THE FALL OF THE ROMAN EMPIRE suffered a fate common enough in movieland’s realm: it ‘fell’ at the wrong time. By the date of its release in 1964, the public had enough of ancient epics to hold them for a spell, after the ballyhoo over Cleopatra. Cheapo silliness like the Muscleman Epics pouring in from Italy put too much garlic in the feast; highbrow critics from New York were busy elevating their clout by denigrating reputations of older film-makers and mocking genre entries.
This smart, stupendously produced giant also suffered from being too long, with weakly designed romantic elements—and it just plain cost too darn much ($18,500,000). Bringing in only $4,500,000 in the States, and not much more elsewhere, it collapsed the personal empire of its legendary producer, Samuel Bronston, and put a serious dent in the career of leading man Stephen Boyd.
Boyd plays a decent Roman general, in love with the daughter of wise, ailing Emperor Marcus Aurelius (Alec Guinness). She’s played by Sophia Loren, looking like a million bucks, the record amount that the actress was paid for appearing. Her power-mad brother, Commodus, is Christopher Plummer. Gladiator took this story and remixed it to great success 36 years later, when the public was ready to try on togas again.
Boyd and Loren’s chemistry doesn’t mix, their scenes are not written well, so when they’re on, your concentration drifts to the costumes, lighting,etc. Boyd made a fine villain in Ben-Hur, but here he’s just too serious to rouse sympathy. It’s not her finest hour either: she put three times the gusto into her native Italian films that bracketed this—Yesterday Today and Tomorrow and Marriage Italian Style.
Plummer has fun jumping into crazy-Roman-leader mode (kind of a win-win category for actors), plus there’s James Mason, Anthony Quayle, Mel Ferrer, John Ireland and Omar Sharif; a rich music score from Dimitri Tiomkin; a couple of massive battles expertly arrayed (one of them involving 8000 extras and 1200 horses), great costumes, beautiful photography—plenty to admire over 188 stately minutes. The stilted love scenes apart, director Anthony Mann gets a lot of bang for his denarius.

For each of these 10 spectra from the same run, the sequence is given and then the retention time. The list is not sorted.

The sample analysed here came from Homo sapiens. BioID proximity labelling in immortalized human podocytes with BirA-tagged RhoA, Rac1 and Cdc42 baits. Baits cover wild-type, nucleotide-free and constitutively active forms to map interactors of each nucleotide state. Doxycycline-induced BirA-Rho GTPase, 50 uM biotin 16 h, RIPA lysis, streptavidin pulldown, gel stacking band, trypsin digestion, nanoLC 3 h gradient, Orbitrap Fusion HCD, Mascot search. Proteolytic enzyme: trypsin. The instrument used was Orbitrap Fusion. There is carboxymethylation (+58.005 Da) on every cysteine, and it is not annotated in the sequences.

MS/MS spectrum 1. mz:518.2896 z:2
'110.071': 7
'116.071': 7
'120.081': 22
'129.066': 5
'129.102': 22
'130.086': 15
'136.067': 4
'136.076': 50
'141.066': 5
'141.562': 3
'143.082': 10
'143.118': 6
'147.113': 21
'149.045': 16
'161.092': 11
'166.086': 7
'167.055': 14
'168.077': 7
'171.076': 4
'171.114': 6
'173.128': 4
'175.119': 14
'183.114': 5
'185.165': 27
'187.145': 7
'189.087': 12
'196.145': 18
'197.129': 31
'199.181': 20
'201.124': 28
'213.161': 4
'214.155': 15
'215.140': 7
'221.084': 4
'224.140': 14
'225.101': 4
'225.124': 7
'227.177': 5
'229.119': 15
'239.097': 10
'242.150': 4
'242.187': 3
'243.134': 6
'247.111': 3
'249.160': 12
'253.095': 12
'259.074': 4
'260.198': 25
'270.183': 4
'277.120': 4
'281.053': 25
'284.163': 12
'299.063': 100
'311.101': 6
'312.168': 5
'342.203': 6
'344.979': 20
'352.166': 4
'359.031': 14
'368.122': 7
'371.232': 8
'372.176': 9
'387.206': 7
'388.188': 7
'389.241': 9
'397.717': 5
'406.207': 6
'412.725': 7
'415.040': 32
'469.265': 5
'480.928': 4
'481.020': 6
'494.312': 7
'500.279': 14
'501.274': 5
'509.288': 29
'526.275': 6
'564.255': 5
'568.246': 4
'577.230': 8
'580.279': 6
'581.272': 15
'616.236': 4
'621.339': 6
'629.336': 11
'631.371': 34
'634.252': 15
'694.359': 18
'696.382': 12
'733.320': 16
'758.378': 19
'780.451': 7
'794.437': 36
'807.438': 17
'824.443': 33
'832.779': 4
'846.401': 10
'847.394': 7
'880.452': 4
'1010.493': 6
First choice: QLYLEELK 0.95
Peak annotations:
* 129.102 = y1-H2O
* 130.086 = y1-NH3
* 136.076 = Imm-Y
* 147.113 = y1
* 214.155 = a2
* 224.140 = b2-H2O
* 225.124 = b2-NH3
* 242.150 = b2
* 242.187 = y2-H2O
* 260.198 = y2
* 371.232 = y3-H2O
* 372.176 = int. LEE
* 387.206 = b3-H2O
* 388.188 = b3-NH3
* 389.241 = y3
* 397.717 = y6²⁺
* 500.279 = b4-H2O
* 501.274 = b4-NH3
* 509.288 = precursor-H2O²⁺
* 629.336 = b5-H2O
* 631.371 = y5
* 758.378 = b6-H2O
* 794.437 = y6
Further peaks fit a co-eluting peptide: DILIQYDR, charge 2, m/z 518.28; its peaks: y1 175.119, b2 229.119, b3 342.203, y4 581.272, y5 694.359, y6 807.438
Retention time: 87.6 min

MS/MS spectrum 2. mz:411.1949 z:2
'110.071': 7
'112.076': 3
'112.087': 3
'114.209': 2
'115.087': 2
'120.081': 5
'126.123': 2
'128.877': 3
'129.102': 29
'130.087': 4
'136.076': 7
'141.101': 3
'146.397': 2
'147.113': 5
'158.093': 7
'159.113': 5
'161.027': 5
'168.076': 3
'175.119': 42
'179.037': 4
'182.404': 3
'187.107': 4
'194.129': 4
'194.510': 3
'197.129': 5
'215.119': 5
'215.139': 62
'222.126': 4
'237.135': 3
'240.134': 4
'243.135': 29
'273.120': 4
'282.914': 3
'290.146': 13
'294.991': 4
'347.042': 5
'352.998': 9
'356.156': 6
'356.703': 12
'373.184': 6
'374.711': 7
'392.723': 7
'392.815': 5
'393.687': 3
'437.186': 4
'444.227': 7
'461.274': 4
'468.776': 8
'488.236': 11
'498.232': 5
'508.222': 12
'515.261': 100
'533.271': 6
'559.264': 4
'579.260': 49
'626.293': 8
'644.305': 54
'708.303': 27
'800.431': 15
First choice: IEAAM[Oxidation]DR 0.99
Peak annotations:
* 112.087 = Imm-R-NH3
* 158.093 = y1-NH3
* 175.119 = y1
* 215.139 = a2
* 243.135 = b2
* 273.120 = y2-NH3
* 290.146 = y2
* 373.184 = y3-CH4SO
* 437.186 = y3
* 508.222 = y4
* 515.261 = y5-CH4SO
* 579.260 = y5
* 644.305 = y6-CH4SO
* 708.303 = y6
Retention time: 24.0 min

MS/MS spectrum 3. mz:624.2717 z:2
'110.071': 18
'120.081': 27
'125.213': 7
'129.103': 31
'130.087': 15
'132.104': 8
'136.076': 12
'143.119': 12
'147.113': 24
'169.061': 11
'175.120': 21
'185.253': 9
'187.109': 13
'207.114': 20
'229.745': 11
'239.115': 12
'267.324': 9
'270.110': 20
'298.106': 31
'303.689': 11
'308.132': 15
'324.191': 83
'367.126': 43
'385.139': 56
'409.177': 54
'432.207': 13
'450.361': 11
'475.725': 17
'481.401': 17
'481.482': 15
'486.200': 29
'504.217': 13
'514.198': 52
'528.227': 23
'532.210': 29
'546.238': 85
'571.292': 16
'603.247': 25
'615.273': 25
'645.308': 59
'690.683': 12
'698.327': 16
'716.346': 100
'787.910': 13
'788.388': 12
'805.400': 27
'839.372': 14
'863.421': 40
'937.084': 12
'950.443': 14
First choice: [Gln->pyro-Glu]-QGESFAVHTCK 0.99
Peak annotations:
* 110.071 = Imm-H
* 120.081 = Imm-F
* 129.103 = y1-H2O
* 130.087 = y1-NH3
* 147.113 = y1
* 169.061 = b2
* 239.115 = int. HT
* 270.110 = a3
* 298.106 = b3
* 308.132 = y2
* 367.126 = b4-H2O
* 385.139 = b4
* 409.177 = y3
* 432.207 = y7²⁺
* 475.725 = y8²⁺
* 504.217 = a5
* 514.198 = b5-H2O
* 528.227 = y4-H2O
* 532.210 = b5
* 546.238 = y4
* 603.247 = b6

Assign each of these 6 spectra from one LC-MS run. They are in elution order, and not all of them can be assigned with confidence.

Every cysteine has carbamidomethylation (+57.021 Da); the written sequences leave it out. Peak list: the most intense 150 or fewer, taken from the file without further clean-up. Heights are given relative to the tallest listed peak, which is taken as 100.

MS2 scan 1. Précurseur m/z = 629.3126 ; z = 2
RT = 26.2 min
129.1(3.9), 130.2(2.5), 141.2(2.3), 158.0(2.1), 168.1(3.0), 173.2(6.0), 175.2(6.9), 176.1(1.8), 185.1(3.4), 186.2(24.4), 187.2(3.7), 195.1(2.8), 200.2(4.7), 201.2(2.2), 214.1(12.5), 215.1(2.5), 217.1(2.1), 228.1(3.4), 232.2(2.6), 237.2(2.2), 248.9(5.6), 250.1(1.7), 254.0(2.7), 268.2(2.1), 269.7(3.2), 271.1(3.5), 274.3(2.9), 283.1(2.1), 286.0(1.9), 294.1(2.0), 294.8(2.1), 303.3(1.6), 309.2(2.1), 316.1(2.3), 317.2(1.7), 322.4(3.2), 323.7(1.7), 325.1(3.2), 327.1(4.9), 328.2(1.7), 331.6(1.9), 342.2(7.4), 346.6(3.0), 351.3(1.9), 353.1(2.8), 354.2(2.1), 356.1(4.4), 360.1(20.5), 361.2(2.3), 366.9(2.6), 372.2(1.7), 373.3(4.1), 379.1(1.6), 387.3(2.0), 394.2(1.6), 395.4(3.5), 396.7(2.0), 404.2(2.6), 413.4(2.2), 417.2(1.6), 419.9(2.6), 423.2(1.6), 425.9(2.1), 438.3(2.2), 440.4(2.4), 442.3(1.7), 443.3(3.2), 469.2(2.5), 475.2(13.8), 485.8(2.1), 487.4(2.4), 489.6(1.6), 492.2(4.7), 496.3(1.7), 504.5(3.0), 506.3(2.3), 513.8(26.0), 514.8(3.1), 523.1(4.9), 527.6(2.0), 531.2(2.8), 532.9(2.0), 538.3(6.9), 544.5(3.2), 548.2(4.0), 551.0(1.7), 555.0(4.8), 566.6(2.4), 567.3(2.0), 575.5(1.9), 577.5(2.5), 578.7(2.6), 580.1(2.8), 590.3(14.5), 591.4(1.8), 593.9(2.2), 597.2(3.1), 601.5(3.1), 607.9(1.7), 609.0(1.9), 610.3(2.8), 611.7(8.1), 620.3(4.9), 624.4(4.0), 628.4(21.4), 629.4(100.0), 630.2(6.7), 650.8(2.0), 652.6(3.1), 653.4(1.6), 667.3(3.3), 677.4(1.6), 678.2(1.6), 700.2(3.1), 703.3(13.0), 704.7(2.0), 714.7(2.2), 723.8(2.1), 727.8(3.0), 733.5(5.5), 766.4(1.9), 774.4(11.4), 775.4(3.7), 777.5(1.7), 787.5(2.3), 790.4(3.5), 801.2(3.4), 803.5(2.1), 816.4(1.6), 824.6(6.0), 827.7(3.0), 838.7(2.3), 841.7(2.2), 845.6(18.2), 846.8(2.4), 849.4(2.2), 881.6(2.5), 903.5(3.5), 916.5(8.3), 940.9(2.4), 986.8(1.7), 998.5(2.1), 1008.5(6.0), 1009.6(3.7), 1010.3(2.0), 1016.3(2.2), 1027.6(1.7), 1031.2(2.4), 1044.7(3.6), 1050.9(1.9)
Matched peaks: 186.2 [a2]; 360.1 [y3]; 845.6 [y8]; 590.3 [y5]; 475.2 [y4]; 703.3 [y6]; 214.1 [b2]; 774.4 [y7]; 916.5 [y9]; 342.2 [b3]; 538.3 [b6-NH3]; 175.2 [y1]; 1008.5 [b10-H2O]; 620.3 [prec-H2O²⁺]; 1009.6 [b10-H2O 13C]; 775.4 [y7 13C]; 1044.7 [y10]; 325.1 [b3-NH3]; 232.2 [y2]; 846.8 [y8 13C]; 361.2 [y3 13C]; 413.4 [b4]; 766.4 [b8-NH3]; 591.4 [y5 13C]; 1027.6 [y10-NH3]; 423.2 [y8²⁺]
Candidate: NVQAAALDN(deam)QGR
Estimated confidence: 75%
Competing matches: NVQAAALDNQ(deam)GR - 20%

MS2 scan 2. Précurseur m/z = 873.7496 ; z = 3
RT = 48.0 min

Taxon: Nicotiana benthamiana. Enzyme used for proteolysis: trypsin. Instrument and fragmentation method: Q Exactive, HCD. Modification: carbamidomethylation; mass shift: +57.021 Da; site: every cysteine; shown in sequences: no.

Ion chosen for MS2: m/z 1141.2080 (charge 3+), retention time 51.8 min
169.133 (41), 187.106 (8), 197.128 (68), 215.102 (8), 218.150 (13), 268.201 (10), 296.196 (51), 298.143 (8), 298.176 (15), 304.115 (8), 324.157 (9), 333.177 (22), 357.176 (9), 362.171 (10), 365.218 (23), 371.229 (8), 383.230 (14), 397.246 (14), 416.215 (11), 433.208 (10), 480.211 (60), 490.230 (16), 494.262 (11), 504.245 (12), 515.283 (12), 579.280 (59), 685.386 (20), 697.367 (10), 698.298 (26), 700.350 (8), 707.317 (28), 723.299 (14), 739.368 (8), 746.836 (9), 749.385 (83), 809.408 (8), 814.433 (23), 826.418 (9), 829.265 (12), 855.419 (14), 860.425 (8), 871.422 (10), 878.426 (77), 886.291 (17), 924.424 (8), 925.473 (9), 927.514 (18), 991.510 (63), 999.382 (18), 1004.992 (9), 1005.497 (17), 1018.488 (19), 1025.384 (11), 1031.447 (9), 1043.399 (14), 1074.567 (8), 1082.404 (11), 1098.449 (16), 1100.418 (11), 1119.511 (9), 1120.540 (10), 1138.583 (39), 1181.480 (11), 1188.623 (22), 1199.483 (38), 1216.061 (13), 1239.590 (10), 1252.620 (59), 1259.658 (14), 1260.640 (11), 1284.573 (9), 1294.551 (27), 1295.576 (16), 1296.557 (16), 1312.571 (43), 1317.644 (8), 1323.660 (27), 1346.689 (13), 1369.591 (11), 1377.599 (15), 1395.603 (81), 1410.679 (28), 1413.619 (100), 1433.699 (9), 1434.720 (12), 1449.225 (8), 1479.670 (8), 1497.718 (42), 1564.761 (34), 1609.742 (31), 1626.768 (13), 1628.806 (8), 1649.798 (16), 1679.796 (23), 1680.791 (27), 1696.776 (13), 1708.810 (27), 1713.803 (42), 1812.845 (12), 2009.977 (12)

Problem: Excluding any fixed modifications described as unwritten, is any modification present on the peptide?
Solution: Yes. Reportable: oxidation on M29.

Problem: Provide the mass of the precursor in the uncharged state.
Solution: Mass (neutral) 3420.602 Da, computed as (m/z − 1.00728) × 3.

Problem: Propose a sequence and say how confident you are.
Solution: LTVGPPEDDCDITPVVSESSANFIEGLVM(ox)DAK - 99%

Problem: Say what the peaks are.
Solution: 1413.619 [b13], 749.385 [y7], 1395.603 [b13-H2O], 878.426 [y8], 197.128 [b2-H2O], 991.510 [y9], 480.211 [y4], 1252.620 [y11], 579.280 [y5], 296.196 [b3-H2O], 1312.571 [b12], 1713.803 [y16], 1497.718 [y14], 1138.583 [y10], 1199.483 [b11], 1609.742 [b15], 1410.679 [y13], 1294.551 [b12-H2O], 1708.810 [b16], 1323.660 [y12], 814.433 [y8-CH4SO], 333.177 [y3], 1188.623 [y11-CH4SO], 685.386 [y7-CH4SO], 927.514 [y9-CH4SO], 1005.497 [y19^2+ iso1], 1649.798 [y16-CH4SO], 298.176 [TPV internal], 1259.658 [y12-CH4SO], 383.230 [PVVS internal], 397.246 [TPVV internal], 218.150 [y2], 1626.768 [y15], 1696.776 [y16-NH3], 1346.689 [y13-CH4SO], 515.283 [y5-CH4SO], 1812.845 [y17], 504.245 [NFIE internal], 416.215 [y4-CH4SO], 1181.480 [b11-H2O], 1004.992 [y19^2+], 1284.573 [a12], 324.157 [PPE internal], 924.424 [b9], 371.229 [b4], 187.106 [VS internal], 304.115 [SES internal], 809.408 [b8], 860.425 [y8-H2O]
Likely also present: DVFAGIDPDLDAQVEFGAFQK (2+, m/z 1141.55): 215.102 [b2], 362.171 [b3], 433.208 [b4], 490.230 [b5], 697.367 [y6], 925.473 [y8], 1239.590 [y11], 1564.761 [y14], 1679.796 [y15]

The most outstanding element within the stunning overall production design are the fabulous sets, done on as grand a scale ever laid out for a movie, 55 acres worth, including the largest single outdoor set ever built, for the Roman Forum. Bronston’s expense account soared to Caesarian heights, as the sets were not false fronts, but three-dimensional and fully outfitted with mosaic tiles and enough statuary to placate Jupiter and Juno. The crowd scenes in these constructions are jaw-dropping.
Tiomkin’s mass-orchestra score seized the films only Oscar nomination. It’s criminal that the Art Direction wasn’t even on the roster. It was ripped off by My Fair Lady‘s fakey backdrops. That wildly over-awarded musical elephant also grabbed Cinematography and Costume Design, and this Roman saga was left in B.C. Mars!
In retrospect, beyond the flaws in the scripts love angle, it’s hard to see how they thought this generally intelligent, but downbeat story (no Savior to uplift, no sex orgies to titillate) could surmount its outlay enough to bring in crowds. Time healed its reputation. With Eric Porter, Finlay Currie, Andrew Keir, Douglas Wilmer.